We would like to construct a quantitative, context-dependent scaffold for all interactions in the human proteome. Using a combination of computational and experimental techniques, we have a model for efficiently targeting important protein nodes for interaction mapping, beginning with an initial computational assembly from extant data and moving towards a high resolution map with embedded cell context-dependent information.

We propose to leverage recent advances in the Proteomics Platform for reproducibly executing protein-protein interaction experiments using ready-made genetic reagents and laboratory automation (“draft-level interactomics”) to:

  • Obtain a complete wiring diagram of protein-protein interactions in human cells: Using molecular biology, quantitative mass spectrometry, and computational techniques, we will strive to develop a “complete” scaffold of protein-protein interactions.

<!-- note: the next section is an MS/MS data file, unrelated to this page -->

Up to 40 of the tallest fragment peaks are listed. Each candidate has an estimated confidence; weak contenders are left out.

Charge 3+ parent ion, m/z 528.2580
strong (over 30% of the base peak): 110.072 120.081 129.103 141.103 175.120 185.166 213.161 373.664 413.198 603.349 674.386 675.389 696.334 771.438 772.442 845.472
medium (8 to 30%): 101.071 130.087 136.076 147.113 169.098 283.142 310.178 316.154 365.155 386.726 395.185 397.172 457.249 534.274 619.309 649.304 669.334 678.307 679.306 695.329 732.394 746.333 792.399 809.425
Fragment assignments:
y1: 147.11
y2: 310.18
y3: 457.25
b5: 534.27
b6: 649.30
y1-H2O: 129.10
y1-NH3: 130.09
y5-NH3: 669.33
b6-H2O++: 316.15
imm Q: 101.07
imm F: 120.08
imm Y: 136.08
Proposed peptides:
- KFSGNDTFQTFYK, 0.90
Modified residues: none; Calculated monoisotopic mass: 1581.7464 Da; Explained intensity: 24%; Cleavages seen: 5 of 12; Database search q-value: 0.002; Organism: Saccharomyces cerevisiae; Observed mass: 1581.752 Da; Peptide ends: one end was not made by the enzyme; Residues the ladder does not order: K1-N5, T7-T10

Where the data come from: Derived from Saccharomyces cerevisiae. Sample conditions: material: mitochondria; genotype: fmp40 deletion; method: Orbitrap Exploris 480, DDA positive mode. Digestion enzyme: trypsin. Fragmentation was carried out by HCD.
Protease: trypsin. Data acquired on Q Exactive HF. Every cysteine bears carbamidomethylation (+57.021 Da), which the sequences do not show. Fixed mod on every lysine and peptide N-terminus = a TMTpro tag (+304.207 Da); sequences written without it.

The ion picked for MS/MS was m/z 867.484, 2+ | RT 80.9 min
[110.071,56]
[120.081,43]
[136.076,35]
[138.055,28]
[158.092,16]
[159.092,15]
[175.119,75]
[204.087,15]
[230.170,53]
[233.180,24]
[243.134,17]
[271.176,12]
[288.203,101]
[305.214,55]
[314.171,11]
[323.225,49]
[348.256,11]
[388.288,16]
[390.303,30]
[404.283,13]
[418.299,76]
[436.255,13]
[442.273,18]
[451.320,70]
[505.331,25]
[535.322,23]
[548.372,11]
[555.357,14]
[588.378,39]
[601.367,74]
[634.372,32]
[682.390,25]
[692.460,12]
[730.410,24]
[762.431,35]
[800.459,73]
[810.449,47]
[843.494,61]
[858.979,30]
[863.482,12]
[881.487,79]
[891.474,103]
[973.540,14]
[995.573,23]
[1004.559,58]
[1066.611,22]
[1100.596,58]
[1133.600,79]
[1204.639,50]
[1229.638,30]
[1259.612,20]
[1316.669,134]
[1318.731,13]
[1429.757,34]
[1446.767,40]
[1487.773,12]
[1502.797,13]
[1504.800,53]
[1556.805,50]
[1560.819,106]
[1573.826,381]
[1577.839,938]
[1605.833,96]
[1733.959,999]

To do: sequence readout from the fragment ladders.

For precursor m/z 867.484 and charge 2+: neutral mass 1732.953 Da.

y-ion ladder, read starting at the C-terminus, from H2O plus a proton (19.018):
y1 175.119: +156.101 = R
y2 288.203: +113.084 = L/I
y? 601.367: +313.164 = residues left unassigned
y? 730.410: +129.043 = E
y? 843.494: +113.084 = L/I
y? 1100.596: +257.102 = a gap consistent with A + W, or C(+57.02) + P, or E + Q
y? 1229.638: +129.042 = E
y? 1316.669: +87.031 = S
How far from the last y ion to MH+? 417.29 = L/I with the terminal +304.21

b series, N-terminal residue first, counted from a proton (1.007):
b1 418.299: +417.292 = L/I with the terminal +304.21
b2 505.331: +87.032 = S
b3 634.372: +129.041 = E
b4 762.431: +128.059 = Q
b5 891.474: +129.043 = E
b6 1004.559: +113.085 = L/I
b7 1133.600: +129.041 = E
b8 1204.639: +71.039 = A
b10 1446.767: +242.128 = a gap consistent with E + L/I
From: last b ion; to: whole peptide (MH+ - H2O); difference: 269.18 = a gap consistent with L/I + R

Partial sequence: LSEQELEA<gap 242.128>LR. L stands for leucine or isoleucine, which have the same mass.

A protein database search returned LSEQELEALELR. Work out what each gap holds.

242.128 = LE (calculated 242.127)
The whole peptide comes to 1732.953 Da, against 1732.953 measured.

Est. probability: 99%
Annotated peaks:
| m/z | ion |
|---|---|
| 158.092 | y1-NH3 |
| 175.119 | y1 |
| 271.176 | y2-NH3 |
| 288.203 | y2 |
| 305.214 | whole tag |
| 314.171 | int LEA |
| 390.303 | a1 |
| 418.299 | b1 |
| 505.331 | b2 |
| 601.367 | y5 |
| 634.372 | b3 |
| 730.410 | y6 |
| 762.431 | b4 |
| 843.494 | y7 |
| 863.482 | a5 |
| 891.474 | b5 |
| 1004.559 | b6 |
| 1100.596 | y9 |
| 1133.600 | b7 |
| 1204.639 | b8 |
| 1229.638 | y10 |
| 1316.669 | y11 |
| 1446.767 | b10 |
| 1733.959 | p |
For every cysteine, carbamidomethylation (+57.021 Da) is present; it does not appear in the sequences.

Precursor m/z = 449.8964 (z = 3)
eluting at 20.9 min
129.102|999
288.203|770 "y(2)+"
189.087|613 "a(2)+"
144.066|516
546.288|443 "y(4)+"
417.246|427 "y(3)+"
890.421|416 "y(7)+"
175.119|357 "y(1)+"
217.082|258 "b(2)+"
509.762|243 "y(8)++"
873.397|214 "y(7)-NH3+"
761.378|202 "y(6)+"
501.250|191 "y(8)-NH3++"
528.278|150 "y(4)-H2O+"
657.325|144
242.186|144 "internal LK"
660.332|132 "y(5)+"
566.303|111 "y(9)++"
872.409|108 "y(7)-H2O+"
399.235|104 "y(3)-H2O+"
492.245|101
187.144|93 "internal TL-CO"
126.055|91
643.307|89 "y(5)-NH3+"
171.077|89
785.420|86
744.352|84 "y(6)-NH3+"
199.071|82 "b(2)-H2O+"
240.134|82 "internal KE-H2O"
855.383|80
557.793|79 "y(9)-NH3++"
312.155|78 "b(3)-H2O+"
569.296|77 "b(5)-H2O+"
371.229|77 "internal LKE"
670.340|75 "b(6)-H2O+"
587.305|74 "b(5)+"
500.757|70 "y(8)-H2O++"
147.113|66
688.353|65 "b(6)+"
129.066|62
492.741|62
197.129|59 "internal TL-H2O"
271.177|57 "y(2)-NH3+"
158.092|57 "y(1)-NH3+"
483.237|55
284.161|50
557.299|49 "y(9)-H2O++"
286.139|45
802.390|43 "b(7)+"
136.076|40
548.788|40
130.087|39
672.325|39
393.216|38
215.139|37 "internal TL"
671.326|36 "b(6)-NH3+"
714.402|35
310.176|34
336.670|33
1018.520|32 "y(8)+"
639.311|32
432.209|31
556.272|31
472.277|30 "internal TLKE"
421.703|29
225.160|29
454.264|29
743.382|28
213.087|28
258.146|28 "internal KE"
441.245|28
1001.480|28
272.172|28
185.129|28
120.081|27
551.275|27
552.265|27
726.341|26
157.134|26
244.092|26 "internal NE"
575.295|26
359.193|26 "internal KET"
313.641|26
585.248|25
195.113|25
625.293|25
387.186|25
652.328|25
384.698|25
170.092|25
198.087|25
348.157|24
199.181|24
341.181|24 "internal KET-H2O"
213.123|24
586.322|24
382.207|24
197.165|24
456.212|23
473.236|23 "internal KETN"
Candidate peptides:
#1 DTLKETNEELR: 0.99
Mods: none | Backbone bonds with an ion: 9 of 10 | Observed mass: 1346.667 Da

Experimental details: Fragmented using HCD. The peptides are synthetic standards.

• Learn the rules of how cellular context and type affect protein interactions so that context-dependent maps can be imputed.
  • Study protein interaction dynamics in perturbed systems: Using knowledge of the wiring diagram, we will make predictions about interaction dependencies and stabilities in the setting of chemical and genetic perturbations (including the presence of disease alleles), and go on to test them using next-generation quantitative mass spectrometry techniques.

Our overarching goal is to produce a series of statements of the form: Protein A interacts with Protein B with probability (or strength) P in context X